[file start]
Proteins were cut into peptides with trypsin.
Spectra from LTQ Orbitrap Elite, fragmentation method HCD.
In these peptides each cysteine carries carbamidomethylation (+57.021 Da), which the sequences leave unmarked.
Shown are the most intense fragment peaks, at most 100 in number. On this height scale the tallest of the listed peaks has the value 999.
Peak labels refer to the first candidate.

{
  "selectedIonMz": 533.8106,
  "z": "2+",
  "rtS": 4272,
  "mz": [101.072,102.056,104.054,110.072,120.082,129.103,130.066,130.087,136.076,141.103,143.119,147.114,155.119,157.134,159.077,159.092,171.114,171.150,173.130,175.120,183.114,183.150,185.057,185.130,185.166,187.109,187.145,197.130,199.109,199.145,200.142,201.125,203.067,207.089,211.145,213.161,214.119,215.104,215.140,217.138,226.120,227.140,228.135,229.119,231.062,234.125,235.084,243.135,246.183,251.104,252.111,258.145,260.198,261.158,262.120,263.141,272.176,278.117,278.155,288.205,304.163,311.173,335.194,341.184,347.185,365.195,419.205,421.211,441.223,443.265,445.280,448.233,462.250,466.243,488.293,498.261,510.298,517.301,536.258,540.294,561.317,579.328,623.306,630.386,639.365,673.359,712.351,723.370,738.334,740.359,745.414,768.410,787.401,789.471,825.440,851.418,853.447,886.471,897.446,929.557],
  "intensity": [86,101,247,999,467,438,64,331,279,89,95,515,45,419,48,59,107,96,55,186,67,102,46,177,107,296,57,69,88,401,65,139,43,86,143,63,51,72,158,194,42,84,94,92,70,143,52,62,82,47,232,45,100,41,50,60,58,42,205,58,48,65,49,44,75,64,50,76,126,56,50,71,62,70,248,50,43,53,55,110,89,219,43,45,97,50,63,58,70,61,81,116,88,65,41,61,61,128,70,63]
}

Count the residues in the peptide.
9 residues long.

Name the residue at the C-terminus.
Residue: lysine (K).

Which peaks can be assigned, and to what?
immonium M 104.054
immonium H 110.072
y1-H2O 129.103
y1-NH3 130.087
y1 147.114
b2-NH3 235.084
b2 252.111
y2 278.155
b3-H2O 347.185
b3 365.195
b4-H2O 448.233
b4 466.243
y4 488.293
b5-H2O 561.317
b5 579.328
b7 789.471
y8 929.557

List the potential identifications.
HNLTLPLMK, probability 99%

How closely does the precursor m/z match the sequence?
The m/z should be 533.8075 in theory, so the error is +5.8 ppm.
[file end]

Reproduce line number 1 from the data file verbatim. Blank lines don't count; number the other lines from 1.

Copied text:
Proteins were cut into peptides with trypsin.